The Eye of the World is a constantly-moving travelogue which moves from the Two Rivers to Taren Ferry, Baerlon, Shadar Logoth, Whitebridge, Caralain Grass, Arien, Four Kings, Breen’s Spring, Market Sheeran, Carysford, Caemlyn, Fal Dara, the ruins of the Seven Towers, the Eye of the World and Tarwin’s Gap. The TV show sounds like it will be adding scenes set in Tar Valon as well. Rafe has indicated that not all these locations will appear on screen, necessitating some changes to the story. The cost of building an elaborate, expensive outdoor set which is going to be used for a single ten-minute on-screen sequence may not be worth it when you can set those scenes elsewhere at a cheaper cost. Rafe’s answer to this does seem to add fuel to the widespread rumours that Baerlon will not appear in the first season, and that we will be meeting Min and the Whitecloaks (who have been cast) elsewhere, as an example of a practical change that may be unavoidable but will no doubt have some fans declaring the story to be “ruined forever” before seeing a single second of footage.
Other changes will come from casting. In Lord of the Rings, Frodo Baggins is 50 years old and a mature Hobbit by the time the adventure starts, but Elijah Wood was only 18 when he was cast in the role. Hardcore fans complained about the casting, but Wood’s performance was later widely praised and is now considered iconic by many people. In Game of Thrones, the writers and casting producers realised that casting thirty-somethings for the roles of fathers and family men didn’t look quite right by our modern sensibilities and thus aged up characters like Robert Baratheon, Catelyn Stark and Eddard Stark to their late forties or early fifties, and this was widely accepted.
For The Wheel of Time, the producers decided that Alexandre Willaume was the best actor they’d seen for the role of Thom Merrilin, even if he was around twenty years younger than Thom in the books. Casting an actual sixty or seventy-something for the role of Thom was unlikely to happen given the vigours of long-term, location filming. It also seems to have influenced the decision to change Thom’s instrument of choice. A harp is a large and unwieldy instrument to be lugging around a continent, and reducing the instrument to a half-sized harp or even a lyre may have felt a bit demeaning given Thom’s exacting standards. Switching to a guitar had several advantages, since it was more portable, better hinted at the setting’s more modern aesthetics (The Wheel of Time looks like a medieval fantasy, but more accurately is a 17th Century-style setting, lacking gunpowder) and it allowed Alexandre Willaume, who is a professional guitarist (even booking his guitar its own seat on the plane to the start of filming), to play the instrument live on set. These advantages were weighed as being more worthwhile than sticking to book accuracy.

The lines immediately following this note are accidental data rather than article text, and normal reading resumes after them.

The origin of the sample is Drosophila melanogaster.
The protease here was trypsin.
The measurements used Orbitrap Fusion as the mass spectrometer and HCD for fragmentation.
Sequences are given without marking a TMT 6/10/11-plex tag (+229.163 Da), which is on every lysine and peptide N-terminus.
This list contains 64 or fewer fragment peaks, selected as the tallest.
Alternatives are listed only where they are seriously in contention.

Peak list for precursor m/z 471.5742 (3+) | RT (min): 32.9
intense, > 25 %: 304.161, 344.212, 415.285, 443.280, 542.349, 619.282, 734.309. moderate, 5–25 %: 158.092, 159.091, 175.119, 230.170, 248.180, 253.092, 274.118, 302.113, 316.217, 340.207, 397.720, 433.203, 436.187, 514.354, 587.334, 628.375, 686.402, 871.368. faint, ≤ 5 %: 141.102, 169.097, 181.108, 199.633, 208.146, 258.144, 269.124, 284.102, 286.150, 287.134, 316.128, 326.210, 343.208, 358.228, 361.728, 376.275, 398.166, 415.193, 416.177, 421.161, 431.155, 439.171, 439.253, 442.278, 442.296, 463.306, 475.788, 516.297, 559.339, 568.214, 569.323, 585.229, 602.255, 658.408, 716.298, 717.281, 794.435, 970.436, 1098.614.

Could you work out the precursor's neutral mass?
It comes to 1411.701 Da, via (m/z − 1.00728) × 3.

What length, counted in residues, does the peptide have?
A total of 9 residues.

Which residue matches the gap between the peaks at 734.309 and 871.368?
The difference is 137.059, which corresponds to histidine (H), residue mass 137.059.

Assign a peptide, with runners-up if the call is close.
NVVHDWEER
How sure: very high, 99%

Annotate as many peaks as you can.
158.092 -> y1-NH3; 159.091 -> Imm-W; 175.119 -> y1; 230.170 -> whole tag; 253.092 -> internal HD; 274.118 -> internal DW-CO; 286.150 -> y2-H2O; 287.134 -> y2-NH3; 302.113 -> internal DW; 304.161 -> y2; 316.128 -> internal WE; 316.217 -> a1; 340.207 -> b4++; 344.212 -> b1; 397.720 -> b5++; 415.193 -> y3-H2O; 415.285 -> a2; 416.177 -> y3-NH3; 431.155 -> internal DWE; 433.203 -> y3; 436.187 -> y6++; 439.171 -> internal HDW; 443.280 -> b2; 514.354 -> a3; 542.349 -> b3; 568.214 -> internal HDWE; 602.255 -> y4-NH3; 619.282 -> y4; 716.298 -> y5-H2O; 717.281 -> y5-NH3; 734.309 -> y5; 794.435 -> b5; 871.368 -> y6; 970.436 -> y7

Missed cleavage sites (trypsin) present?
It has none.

There is of course a sliding slope when it comes to such decisions. Terry Pratchett fans are very unhappy with The Watch, a TV adaptation of the Discworld novels that has abandoned event the vaguest pretence of adapting the novels faithfully in favour of creating an original story with almost no influences, characters or settings from the book even present. Many adaptations have suffered death from a thousand cuts, where small changes for good-intentioned reasoning has led to massive shifts over time that made people wonder why the writers even bothered adapting the story in the first place. These are valid concerns but, so far, it appears that Rafe Judkins and his team have made changes and choices for the best. We can – hopefully – judge how successful they’ve been later this year.
As usual, let us know what you think and stay up to date with the latest news right here at Dragonmount.